“No, sir. Not till the announcement over the intercom.”
“Any idea where he’s at?”
Rusty successfully refrains from the impulse to say, “Behind the preposition.”
“I dunno,” he says instead. “Home, I’d guess. His daddy’s office maybe. I dunno.”
Pushcart can see the little son-of-a-bitch is telling the truth. “Son,” he says, “are you aware that you’re out of dress code?”
“It wouldn’t surprise me. I guess my hair might be.”
“Where’s your pride, son?”
Rusty doesn’t begin to know how to answer this. A trick question? Of course, he possesses pride, that doom-laden quality that they talk about in English class every year, the moral failing that forces Antigone to break the burial edict, Ahab to pursue the great white whale, Macbeth to go all Charlie Manson on his kinsman Duncan.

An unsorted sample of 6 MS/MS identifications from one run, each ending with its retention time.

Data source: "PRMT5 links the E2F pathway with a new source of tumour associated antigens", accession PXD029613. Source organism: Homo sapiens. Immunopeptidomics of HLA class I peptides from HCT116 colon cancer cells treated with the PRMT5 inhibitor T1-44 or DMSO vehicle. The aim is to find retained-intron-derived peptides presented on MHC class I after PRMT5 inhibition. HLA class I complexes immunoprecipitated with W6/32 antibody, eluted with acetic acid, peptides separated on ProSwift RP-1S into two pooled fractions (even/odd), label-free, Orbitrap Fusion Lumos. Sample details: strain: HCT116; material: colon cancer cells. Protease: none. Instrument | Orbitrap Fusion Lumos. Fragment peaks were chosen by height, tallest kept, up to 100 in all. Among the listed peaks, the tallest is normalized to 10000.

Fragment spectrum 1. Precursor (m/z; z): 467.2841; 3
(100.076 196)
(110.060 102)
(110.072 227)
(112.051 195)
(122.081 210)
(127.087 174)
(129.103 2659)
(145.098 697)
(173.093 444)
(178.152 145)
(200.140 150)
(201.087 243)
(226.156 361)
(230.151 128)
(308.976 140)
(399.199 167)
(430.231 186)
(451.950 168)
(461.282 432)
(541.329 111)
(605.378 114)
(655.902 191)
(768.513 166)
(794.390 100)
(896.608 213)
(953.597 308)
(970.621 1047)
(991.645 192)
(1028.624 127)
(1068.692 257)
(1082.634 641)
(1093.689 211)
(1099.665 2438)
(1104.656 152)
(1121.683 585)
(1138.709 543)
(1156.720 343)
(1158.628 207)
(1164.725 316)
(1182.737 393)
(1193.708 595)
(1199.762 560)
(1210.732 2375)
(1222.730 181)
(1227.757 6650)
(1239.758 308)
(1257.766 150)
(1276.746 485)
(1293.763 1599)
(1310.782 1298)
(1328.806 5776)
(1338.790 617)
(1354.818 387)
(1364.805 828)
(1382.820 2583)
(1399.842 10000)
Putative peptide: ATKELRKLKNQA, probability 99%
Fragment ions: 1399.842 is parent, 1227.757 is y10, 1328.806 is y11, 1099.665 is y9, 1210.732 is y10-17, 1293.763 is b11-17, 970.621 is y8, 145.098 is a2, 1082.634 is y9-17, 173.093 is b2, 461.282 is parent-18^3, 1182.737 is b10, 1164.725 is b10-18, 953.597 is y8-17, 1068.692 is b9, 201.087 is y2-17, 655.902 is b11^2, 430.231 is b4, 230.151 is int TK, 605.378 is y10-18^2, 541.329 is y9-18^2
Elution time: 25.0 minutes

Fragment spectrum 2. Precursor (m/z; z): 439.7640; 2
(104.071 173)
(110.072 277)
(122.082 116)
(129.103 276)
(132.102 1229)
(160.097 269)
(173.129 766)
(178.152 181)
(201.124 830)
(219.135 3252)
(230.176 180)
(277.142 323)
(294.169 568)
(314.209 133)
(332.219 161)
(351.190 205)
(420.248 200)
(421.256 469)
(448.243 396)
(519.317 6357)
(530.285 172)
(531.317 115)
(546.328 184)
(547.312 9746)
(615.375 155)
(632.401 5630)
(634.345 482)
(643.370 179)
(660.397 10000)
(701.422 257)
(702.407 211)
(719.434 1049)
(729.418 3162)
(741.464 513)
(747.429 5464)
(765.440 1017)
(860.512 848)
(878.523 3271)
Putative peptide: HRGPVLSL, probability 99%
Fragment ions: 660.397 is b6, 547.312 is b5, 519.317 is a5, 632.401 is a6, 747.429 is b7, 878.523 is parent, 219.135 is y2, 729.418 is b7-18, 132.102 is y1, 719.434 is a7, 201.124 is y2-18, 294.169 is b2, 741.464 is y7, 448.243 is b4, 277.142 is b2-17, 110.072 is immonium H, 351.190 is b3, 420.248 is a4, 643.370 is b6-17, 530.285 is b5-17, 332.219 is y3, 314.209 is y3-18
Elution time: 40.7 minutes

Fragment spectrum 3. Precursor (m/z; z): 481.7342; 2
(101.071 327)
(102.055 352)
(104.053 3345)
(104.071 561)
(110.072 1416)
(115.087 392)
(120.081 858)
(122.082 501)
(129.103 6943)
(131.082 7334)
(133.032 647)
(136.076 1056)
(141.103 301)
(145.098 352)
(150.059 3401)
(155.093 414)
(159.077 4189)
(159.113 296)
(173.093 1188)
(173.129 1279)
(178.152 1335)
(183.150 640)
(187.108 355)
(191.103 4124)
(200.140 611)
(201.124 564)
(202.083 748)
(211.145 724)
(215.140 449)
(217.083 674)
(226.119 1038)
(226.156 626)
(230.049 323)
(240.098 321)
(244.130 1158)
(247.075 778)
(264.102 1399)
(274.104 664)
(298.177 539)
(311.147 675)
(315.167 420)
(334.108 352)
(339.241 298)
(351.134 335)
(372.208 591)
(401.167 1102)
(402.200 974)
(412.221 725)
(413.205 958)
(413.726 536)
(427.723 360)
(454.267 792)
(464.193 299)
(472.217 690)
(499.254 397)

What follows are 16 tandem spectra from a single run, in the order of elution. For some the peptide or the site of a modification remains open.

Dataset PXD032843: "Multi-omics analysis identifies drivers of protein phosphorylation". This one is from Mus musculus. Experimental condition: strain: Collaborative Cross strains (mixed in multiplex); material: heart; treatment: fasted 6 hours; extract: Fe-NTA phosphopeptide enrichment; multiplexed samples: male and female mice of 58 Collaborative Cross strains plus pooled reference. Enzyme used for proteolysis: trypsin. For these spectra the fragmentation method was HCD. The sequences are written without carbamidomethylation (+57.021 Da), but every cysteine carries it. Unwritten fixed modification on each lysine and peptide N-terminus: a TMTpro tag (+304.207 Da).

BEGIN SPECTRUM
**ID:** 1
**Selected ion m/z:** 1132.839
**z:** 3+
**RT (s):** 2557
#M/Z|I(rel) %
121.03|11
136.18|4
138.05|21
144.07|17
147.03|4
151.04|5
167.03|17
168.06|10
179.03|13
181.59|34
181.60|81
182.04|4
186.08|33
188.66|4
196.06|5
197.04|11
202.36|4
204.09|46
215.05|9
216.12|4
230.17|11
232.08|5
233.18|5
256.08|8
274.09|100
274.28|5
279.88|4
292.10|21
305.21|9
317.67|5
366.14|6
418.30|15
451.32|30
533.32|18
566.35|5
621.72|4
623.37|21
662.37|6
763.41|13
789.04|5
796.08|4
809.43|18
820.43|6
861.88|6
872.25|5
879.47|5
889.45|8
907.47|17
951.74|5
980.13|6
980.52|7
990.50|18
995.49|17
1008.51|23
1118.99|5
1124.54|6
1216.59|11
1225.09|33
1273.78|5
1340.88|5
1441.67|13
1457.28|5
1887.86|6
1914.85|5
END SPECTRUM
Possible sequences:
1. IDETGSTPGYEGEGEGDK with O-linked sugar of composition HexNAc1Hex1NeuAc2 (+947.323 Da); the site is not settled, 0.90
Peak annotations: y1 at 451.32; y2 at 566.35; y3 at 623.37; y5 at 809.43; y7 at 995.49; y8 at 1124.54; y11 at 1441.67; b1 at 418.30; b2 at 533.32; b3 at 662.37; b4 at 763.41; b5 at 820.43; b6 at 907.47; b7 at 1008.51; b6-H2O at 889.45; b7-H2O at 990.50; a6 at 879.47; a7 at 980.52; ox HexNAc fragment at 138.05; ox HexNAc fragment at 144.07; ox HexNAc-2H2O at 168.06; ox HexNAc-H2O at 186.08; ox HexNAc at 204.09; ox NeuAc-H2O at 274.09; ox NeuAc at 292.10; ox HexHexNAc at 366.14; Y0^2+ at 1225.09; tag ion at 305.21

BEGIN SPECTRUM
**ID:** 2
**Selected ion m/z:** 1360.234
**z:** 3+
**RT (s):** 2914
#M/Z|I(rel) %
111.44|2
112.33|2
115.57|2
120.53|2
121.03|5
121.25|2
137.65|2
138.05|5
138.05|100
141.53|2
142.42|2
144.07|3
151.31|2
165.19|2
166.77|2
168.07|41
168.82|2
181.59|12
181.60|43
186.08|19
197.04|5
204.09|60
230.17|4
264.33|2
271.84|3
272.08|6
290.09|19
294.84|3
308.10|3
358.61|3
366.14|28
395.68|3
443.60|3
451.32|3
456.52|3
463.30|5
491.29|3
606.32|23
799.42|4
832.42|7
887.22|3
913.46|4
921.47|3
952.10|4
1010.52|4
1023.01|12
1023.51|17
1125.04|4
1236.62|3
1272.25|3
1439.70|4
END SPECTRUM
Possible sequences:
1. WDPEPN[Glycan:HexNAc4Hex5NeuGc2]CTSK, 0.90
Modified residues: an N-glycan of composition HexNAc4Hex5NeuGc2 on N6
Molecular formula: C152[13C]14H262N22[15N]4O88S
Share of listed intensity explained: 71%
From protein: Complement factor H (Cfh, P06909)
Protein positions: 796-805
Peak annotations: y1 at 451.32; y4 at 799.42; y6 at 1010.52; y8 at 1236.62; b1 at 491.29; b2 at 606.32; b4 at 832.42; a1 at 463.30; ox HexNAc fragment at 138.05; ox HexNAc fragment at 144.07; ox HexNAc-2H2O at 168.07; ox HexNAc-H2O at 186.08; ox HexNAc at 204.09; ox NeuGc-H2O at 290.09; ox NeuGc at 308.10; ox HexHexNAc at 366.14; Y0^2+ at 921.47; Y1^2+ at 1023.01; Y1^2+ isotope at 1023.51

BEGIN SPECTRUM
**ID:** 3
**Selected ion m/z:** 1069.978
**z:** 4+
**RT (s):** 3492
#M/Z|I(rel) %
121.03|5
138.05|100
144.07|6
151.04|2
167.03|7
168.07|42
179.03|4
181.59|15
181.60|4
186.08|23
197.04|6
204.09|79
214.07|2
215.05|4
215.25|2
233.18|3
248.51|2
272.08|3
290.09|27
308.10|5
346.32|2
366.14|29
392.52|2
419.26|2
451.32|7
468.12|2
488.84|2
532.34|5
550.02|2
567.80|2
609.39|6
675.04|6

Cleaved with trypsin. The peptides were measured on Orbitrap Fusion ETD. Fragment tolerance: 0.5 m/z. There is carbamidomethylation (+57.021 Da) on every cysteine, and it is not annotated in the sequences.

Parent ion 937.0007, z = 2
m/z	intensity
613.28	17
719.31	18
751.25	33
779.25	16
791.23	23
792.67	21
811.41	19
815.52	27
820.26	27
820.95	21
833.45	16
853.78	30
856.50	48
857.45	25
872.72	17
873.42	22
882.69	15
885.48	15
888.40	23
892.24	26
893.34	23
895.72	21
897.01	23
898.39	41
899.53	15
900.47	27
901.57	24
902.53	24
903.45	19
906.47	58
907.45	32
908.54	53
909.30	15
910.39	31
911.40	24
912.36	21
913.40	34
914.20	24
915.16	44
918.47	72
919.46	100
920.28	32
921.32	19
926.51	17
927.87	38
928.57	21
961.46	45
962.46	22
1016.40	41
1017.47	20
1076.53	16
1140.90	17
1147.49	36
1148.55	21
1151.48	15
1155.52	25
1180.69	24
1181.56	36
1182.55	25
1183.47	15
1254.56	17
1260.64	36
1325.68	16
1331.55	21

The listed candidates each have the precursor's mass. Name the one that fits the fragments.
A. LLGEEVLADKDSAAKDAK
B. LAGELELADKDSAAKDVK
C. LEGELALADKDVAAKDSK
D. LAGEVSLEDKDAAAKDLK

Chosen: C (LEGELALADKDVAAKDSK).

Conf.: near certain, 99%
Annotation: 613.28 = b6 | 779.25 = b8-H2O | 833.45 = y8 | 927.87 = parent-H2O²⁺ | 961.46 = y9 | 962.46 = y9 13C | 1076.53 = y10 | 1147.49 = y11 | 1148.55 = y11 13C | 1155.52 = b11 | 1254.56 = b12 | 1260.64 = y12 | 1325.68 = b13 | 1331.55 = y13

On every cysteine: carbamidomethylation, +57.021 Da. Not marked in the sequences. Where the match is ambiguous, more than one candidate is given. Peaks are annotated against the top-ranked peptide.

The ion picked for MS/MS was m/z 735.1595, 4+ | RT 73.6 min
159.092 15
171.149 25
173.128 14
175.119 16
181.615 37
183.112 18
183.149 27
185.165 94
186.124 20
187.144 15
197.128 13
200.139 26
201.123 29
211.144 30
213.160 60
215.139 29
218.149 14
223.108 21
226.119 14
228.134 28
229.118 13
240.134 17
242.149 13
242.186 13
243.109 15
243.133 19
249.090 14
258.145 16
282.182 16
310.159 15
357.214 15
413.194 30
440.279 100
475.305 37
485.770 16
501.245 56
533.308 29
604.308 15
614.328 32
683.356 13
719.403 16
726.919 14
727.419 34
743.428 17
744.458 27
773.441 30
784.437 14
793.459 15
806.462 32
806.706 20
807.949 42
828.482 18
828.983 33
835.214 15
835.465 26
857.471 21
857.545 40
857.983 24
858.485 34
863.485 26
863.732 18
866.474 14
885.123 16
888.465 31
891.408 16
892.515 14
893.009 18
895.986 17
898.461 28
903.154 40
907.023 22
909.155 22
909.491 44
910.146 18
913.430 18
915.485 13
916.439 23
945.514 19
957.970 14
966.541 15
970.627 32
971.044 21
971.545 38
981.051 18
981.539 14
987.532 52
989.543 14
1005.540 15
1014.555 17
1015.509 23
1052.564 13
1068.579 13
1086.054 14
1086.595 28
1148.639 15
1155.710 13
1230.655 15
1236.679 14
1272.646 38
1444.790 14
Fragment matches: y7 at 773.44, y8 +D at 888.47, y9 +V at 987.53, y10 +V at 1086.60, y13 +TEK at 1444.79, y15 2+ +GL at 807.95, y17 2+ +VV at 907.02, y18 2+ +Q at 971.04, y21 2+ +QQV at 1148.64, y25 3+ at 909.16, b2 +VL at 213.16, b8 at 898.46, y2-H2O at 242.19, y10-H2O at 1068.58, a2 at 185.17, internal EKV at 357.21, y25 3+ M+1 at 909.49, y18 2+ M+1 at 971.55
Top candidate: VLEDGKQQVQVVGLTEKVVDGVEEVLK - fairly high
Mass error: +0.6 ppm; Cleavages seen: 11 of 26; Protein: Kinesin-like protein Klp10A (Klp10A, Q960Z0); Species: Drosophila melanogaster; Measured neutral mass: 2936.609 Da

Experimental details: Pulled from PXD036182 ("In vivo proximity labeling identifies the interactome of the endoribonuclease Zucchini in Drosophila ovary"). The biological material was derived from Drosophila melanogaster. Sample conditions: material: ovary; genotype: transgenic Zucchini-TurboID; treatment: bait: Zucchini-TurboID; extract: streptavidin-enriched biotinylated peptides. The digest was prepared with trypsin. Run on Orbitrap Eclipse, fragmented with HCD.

“I dunno, sir,” he says. “Yes and no. You know iAlexander Pope called pride ‘the never-failing vice of fools.”’
As soon as the words are out of his mouth, he wants them back.
“What did you say?”
“I meant sometimes pride can be a bad thing, so I was hesitant to admit I had some.”
“Well, son – or should I say – Mr. Philosopher? Son, I’m sending you home to get a haircut and to change that shirt. The dress code is rules, son. Not suggestions. Rules. When you look presentable, you come back here to report to me before you resume your education here at Summerville High. Consider it a suspension. Zeroes on all work missed.”
“Yes, sir,” Rusty says.
“I suggest you hurry.”
When he’s out the door, Paul looks over at Eula Lynne and asks, “What period is his anatomy test?”
“Well, then,” he chuckles. “I wish him God’s speed.”
“That secretary of yours is almost as bad as the kids. Out there chewing gum. I don’t know about that, Paul. It sets a bad example. . . ”